Home » Reviews » Drama » Dark Vanilla Jungle, Soho Theatre – Review
Credit: Camilla Greenwell
Credit: Camilla Greenwell

Dark Vanilla Jungle, Soho Theatre – Review

Pros: A captivating and emotionally nuanced one woman performance.

Cons: The production let me feeling cold – grim fascination isn’t always enough. You may prefer your theatre a little brighter.

Pros: A captivating and emotionally nuanced one woman performance. Cons: The production let me feeling cold – grim fascination isn’t always enough. You may prefer your theatre a little brighter. Winner of a coveted Scotsman Fringe First Award, Dark Vanilla Jungle was a smash hit at last year’s Edinburgh Fringe. This highly anticipated London transfer sees it reprised at the Soho Theatre. No matter what you are seeing, a general plus for the Soho is that its Front of House bar is always buzzing, making it one of the best places in London to kill time soaking up the…

Summary

Rating

Good

A gripping tour de force performance from Gemma Whelan. Often moving and darkly funny, but the increasingly absurd plot twists wear thin.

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Winner of a coveted Scotsman Fringe First Award, Dark Vanilla Jungle was a smash hit at last year’s Edinburgh Fringe. This highly anticipated London transfer sees it reprised at the Soho Theatre.

No matter what you are seeing, a general plus for the Soho is that its Front of House bar is always buzzing, making it one of the best places in London to kill time soaking up the atmosphere along with a pre or post theatre drink. Known for being at the forefront of promoting new work, an integral part of the Soho’s charm its quick turnaround of fearlessly edgy, often transgressive, contemporary theatre, comedy and cabaret. In this respect Dark Vanilla Jungle has found its rightful home.

The show is currently running in the smaller upstairs theatre on the third floor. Having only seen comedy there previously I was expecting something impressive by way of set design. Instead I was met with the familiar wall to wall black, making for a sobering entrance as I shuffled to my seat.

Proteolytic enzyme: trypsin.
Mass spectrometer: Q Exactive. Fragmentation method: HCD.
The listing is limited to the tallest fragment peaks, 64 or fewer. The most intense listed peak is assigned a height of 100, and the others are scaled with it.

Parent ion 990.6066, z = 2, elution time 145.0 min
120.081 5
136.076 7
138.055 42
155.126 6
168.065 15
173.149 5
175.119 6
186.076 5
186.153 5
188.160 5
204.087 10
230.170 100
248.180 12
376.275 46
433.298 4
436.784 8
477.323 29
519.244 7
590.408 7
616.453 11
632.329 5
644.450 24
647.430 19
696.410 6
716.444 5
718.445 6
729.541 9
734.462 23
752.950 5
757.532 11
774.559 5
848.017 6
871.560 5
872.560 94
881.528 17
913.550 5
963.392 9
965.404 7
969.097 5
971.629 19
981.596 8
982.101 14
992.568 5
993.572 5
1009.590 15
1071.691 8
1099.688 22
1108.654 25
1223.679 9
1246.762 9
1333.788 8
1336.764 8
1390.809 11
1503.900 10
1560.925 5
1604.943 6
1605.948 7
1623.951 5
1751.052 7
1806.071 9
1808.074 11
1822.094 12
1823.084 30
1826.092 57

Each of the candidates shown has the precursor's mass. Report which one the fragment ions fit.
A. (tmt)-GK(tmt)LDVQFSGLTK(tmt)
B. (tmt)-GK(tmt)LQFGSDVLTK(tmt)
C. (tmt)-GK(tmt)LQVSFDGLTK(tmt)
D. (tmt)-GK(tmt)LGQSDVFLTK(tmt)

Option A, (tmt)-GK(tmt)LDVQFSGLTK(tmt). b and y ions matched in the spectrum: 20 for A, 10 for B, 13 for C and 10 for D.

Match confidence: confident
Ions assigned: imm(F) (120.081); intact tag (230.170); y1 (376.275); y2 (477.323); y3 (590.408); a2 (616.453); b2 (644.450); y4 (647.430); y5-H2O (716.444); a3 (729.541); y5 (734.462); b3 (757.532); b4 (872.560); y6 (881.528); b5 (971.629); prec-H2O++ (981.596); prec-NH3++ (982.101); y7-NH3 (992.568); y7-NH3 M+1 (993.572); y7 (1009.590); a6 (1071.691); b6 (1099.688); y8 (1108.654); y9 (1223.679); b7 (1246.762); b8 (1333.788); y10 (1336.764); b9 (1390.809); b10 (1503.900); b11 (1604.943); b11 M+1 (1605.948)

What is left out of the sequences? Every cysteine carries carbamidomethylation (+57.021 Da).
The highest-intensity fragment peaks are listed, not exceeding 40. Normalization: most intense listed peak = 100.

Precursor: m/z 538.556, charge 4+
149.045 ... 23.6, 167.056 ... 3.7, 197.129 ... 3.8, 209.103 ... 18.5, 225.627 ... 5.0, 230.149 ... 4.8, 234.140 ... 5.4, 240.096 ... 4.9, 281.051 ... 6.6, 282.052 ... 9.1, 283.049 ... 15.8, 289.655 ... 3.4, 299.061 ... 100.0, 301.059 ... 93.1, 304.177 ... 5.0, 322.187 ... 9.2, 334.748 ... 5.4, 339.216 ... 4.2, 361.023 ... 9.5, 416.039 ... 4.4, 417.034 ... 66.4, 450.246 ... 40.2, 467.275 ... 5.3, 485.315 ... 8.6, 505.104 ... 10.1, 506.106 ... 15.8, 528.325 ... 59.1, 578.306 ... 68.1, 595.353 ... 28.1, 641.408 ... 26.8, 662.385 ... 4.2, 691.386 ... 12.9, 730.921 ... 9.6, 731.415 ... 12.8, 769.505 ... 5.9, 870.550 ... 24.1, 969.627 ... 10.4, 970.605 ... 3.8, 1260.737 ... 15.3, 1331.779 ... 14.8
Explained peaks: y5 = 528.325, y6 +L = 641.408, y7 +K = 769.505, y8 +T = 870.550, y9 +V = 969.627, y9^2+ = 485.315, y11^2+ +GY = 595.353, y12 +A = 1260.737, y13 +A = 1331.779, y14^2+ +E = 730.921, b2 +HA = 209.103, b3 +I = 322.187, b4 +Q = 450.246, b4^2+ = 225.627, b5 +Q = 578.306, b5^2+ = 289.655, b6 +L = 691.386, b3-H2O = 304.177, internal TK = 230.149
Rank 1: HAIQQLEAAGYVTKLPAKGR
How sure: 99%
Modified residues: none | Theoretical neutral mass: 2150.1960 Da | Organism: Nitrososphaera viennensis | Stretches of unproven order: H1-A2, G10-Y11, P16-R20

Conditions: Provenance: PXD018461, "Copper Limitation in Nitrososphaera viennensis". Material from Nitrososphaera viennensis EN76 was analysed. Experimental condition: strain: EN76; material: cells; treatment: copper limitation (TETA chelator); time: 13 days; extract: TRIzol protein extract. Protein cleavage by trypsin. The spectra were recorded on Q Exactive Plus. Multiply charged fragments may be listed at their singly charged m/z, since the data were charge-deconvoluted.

In retrospect the starkness was apt for such a dark play and served to heighten the raw emotionality of this one women performance. Gemma Whelan’s portrayal of physiologically and sexually abused 15 year old Andrea is so accomplished and visually arresting that you can scarcely look away during the play’s 75 minutes, though there were times I wish I could.

Philip Ridley’s ability to unnerve his audiences is his strong suit and allows Whelan’s immense range to come to the fore. The multiple plot lines, disjointed narratives, internal monologues and flashback sequences are deftly crafted in the best tradition of postmodern theatre. It starts out simple enough: whilst recalling the idyll of her childhood, Andrea is exuberantly joyful and her innocence raises some laughs. When she suddenly snaps to reel obscenities in darkly aggressive tones it’s startling and unexpected.

There’s something sinister about Whelan’s Andrea from the off. Even with her Home & Away style lilt, smiling face, Top Shop outfit and school yard gawkiness she’s not fooling anyone. She’s a delusional grown woman in a perpetual state of childhood, or inversely a child old beyond her years. She talks about eating ice cream one minute, then rhapsodises about sex and boys the next. She flits between these imaginary states of frivolity and then sears with rage with increasing urgency as the play unfolds, horrifically.

Though artful and absurdly comic at times I was left feeling much as if I had watched a car crash. Grim fascination isn’t always enough. In fact, shock-value tactics are pretty base and I was left feeling numb by the end.

I felt the way the writer tackled themes of mental illness, sexual and physiological abuse and rape was gratuitous and crass. I don’t believe that these issues need always be tackled with searing earnestness, but they are used far too often as shorthand for descents into madness in a way that has now become trite.

Andrea is a savage Frankenstein monster of abuse, the play like a catalogue of tabloid stories meshed into one. Too we often lose our sense of shared humanity amid the bombast of trashy headlines. Reading between the lines, the play is a good reflection of its genre and our times. Though the acting was enthralling, and the writing on the subversive side, on this occasion it left me cold.

Author: Philip Ridley
Director: David Mercatali
Producer: Supporting Wall
Composer: Nick Bicat
Box Office: 020 7478 0100
Booking Link: http://www.sohotheatre.com/whats-on/dark-vanilla-jungle-2014
Booking Until: 13th April 2014

About Anna Croft Savva

Anna Croft Savva
Anna worked Front of House in a Glasgow theatre whilst studying for one of those four year education thingies in Journalism and Politics. Hailing from somewhere a bit north of Glasgow, moving to London was always the plan and she’s sticking it out until she can afford a wardrobe that’s at least 70% cashmere, and her own flat with sash windows. She hastens to add that she is not that avaricious, just a simple temp worker dreaming of a full-time writing job. Anna’s had stints in newspapers, interned for an MP and currently moonlights as a writer and reviewer